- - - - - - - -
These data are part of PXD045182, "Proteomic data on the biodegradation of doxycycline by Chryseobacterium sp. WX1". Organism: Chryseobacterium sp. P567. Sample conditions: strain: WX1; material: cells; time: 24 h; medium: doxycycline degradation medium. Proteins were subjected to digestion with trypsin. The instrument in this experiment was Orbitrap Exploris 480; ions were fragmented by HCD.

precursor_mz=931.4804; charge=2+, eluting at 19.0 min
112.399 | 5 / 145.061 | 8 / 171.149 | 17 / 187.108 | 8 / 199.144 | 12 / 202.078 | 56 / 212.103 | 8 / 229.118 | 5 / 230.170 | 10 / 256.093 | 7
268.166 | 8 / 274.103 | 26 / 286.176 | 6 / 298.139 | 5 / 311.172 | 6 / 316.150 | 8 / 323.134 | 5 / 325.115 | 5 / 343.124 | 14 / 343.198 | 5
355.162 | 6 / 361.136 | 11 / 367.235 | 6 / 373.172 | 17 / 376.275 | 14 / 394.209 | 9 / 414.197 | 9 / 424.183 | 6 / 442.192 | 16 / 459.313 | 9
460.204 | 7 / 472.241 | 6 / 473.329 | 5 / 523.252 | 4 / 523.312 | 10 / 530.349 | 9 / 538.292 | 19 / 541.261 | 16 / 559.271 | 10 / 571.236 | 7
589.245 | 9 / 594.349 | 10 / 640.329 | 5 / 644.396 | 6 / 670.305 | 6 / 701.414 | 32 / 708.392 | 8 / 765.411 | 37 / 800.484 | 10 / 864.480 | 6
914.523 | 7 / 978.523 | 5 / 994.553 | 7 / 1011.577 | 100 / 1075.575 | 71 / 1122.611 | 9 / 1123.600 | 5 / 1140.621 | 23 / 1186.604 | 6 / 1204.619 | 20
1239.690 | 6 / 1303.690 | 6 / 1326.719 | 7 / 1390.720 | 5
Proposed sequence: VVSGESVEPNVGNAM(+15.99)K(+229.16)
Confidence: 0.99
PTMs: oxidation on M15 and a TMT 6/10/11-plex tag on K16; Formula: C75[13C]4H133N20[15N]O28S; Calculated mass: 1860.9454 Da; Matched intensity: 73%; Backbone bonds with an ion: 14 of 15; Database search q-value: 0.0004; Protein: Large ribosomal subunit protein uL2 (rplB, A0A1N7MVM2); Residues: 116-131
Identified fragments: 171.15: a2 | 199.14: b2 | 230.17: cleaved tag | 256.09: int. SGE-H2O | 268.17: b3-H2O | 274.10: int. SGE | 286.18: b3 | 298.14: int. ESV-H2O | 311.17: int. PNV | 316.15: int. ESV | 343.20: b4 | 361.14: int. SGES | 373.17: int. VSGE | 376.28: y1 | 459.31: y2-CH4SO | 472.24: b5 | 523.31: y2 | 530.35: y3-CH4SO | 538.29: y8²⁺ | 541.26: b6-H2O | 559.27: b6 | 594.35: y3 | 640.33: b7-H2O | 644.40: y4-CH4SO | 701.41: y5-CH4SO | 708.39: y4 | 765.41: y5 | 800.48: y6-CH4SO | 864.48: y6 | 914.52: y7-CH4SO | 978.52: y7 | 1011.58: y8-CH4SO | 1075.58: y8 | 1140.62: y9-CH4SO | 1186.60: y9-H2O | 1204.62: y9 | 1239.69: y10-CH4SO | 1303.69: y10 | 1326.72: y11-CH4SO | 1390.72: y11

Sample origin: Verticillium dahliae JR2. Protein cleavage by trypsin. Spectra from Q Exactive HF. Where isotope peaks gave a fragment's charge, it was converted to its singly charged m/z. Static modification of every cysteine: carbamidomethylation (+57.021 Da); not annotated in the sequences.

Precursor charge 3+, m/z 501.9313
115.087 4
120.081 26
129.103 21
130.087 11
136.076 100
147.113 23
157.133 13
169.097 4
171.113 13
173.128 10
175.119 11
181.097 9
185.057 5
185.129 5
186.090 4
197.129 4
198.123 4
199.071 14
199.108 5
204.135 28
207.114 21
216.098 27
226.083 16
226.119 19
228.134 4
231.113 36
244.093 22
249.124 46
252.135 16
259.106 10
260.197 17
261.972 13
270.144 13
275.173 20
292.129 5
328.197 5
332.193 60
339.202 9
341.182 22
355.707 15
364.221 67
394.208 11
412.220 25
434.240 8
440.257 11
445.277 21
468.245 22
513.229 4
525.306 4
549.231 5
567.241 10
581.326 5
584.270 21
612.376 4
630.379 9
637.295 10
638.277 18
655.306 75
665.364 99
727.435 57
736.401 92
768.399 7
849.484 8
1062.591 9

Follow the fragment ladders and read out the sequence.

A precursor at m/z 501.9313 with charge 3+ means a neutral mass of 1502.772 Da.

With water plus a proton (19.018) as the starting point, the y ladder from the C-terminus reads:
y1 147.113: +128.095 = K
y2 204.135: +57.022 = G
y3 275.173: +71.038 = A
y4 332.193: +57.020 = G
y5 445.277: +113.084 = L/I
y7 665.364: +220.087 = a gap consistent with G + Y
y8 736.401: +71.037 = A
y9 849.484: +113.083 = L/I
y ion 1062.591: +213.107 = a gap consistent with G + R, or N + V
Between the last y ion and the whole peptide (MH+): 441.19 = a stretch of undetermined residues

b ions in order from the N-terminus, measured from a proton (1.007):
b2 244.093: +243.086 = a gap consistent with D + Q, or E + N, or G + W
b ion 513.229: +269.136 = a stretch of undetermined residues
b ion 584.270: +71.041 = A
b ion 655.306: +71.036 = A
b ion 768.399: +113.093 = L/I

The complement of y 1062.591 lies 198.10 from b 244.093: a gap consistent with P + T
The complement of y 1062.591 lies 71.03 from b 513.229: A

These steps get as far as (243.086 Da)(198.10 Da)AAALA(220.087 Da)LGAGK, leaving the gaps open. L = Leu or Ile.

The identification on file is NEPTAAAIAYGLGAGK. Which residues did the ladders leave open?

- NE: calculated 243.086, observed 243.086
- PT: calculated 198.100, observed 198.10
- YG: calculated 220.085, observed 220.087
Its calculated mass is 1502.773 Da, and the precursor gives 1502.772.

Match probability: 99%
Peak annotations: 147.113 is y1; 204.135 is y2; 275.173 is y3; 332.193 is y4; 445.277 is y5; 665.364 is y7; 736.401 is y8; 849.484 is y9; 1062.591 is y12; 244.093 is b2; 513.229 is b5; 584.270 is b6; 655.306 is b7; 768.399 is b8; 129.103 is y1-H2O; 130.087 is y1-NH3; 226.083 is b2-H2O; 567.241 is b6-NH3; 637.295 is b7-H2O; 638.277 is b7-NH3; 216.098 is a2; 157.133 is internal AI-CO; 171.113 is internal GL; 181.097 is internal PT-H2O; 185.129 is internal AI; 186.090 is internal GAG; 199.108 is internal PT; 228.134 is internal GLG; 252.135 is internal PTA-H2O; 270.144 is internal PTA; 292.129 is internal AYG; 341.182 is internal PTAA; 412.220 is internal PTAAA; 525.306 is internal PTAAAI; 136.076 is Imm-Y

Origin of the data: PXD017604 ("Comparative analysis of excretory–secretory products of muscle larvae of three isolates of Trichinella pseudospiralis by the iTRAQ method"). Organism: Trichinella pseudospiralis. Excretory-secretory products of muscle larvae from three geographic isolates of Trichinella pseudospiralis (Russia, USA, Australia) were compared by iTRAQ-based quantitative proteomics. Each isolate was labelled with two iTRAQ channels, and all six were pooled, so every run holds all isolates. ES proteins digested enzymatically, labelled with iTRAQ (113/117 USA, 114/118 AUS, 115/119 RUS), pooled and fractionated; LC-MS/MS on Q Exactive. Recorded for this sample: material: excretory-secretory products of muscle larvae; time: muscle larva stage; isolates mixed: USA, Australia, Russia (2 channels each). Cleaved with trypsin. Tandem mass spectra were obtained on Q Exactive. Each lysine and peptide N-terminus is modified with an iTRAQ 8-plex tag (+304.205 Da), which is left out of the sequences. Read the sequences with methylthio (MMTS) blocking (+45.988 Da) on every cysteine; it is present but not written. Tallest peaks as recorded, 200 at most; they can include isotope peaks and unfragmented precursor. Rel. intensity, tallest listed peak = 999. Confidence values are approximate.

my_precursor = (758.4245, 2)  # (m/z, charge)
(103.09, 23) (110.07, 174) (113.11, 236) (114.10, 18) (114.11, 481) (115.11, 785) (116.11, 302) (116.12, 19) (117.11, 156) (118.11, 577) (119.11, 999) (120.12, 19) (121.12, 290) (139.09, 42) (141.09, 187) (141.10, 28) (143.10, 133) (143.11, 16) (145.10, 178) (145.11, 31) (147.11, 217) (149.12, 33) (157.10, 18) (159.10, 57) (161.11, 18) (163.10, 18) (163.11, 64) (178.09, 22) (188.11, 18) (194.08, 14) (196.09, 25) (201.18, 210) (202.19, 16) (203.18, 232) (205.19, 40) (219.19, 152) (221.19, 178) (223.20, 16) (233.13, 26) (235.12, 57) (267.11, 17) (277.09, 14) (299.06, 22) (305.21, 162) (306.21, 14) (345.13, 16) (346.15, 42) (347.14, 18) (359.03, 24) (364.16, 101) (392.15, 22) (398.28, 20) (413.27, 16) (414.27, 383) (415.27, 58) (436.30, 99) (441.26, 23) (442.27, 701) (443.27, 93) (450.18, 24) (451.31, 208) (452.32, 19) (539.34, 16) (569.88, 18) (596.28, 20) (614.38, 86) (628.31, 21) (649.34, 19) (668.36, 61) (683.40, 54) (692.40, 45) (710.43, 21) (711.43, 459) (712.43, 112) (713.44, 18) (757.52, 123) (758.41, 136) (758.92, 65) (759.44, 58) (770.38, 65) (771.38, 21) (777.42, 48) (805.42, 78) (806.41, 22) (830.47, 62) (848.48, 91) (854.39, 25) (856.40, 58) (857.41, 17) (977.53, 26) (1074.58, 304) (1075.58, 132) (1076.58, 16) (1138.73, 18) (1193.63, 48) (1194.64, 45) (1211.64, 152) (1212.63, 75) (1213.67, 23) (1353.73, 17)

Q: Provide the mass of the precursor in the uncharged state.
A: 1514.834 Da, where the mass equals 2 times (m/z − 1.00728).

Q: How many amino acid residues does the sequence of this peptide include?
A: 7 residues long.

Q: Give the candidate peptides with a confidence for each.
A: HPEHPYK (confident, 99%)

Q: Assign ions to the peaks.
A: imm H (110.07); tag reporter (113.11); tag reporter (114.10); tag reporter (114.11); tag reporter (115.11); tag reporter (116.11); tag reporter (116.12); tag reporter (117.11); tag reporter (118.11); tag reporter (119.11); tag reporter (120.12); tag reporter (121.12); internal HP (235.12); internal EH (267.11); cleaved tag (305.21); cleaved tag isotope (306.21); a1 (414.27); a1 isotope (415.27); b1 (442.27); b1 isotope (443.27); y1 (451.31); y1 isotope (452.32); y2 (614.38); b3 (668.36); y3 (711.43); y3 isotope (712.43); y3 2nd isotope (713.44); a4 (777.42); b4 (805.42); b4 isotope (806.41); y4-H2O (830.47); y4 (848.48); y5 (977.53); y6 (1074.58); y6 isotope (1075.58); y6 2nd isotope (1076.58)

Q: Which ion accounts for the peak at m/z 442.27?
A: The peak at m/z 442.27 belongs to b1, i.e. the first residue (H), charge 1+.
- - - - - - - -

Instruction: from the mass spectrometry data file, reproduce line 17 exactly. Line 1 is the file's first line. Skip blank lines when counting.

120.081 26